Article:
It seems like everyone in streaming is getting into sports. Amazon purchased the global streaming rights to Thursday Night Football and the British rights to the ATP Tennis World Tour this year. Facebook is reportedly interested in investing billions for streaming sports rights.
But Netflix (NASDAQ:NFLX) says it's not interested.
It certainly has the budget, with a plan to spend between $7 billion and $8 billion next year. Ted Sarandos, Netflix's head of content, says sports rights just aren't worth it. Not only are they extremely expensive, he and CEO Reed Hastings see limited value Netflix can add to live sports.
Netflix's content investment strategy
Netflix is increasingly a global media company. With more subscribers outside the United States than domestically, it has to consider the appetite of its entire viewer base when it buys streaming rights.
Of course, Amazon and Facebook are global operators as well, but they have a bit more leeway to experiment with sports considering they have multiple sources of revenue outside of streaming video. In fact, streaming video is just a small part of each company's business.
Netflix, on the other hand, requires every piece of content it invests in to move the needle on the top line. That can be done either through increased subscription sign-ups or higher retention. Sports rights can do that, but there are less expensive content rights that Netflix sees as more efficient. Specifically, Netflix's original content.
Sarandos says Netflix's original content is some of its most efficient in terms of cost per viewer hour. Even big-budget productions like The Crown are extremely efficient compared to licensed content. As such, the company continues to push forward with plans to grow its original content spend to the same level as its licensed content spend by 2019.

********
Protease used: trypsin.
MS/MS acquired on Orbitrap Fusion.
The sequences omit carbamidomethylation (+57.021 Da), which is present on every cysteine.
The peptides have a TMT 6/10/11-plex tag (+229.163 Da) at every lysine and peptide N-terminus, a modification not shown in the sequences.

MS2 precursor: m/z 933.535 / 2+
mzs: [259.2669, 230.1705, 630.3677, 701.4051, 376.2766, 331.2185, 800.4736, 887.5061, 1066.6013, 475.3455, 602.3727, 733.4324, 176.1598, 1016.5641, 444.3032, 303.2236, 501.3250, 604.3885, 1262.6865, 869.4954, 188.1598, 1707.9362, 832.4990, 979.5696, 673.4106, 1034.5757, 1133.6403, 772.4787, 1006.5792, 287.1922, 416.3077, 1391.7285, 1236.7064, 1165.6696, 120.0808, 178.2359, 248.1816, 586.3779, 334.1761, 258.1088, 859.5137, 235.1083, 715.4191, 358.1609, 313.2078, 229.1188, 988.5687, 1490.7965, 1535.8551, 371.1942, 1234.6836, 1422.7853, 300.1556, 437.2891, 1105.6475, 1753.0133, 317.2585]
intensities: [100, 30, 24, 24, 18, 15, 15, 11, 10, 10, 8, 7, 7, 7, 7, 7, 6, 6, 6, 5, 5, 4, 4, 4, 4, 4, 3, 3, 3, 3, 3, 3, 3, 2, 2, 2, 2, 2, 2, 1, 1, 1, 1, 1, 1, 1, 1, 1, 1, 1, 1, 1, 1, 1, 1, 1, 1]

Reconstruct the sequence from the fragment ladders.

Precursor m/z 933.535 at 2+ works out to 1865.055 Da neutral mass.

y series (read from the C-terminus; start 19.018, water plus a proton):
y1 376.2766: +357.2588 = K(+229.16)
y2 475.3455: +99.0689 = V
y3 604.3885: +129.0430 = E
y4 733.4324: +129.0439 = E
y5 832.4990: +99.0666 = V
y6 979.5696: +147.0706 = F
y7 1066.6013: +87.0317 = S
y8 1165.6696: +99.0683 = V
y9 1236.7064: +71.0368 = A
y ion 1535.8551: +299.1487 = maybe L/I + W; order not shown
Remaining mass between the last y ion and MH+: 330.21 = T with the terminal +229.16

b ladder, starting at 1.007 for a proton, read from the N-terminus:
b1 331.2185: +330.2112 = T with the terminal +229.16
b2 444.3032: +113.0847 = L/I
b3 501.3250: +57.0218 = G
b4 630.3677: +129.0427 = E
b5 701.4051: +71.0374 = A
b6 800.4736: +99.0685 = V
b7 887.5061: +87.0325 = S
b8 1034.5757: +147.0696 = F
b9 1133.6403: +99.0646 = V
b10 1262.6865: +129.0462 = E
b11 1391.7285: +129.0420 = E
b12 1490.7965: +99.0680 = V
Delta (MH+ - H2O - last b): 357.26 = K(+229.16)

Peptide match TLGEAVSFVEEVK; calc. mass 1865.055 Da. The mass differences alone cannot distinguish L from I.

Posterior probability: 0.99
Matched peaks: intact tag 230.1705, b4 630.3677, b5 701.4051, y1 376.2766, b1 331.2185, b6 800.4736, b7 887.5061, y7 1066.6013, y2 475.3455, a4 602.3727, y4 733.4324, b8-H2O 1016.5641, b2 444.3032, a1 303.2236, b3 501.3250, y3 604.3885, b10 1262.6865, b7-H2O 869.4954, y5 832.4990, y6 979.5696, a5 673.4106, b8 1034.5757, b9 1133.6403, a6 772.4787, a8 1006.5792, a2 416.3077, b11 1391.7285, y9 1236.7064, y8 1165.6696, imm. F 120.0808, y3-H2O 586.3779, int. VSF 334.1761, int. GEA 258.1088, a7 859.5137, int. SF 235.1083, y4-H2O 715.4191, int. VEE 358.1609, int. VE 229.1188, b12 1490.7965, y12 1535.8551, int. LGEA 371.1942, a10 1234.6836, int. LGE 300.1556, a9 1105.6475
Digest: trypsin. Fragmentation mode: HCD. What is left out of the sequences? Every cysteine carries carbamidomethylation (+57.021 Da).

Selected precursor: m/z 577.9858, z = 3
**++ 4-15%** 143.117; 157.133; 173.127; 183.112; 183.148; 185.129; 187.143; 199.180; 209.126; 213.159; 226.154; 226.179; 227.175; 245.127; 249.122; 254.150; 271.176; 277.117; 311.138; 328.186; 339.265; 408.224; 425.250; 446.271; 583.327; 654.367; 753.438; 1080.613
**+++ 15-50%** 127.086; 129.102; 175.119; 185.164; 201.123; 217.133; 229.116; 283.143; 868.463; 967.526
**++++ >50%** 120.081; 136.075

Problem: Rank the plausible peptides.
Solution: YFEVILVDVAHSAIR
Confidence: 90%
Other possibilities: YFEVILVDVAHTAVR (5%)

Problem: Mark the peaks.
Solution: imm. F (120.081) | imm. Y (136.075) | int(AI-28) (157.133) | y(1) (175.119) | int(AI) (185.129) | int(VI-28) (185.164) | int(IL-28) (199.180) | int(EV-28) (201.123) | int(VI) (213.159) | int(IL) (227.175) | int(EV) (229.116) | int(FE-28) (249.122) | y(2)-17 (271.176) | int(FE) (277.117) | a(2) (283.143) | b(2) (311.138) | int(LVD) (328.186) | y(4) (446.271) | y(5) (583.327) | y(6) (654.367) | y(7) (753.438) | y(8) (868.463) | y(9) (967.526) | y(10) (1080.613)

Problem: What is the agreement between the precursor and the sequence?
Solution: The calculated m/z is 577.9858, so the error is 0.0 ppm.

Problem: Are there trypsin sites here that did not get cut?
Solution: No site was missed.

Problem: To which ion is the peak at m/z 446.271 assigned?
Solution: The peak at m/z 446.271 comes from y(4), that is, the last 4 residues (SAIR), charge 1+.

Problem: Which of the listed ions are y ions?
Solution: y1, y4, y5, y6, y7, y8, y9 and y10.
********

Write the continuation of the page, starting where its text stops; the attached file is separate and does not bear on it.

What value does Netflix add?
Netflix transformed television by offering on-demand binge-watching for its subscribers. New seasons of its original shows come out all at once. You can watch your shows anytime and anywhere. You can pause on one device and pick it up on another right where you left off.
That's a lot of extra value over standard broadcasts or even DVR.
But with sports, there's not much additional value added by streaming it over the internet. "It's hard to transform sports with the internet. I mean, you can carry it over the internet, but what does that do for you?" Hastings said at Re/Code's code conference earlier this year.
Sports won't necessarily differentiate Netflix from cable or other streaming services like other content could.
Sports rights might not be around forever
Selling sports rights has been tremendously profitable for sports leagues. Not only is Amazon paying the NFL $50 million for streaming rights, for example, but the NFL makes over $7 billion per year from television networks in the U.S. alone.
Sarandos thinks the price of sports rights will continue grow rapidly. That's because sports leagues have tremendous pricing power. They're also hiding an ace up their sleeve -- Sarandos says sports leagues could go direct-to-consumer at some point.
In fact, all four major sports leagues offer some form of streaming service already, specifically for out-of-market games. However, those services still rely on their broadcast partners to produce the games (set up the cameras, hire commentators, produce in-game highlights, etc.).
With growing streaming demand, leagues may find it optimal to offer all games to customers through their streaming services and produce them in-house if they don't get the price they want from distributors. All four leagues already own their own television networks with production capabilities.
There's certainly potential for that to happen, which means the price for sports rights could continue to climb faster than most other content rights. That's a situation Netflix doesn't want any part of.
John Mackey, CEO of Whole Foods Market, an Amazon subsidiary, is a member of The Motley Fool's board of directors. Adam Levy owns shares of Amazon. The Motley Fool owns shares of and recommends Amazon, Facebook, and Netflix. The Motley Fool has a disclosure policy.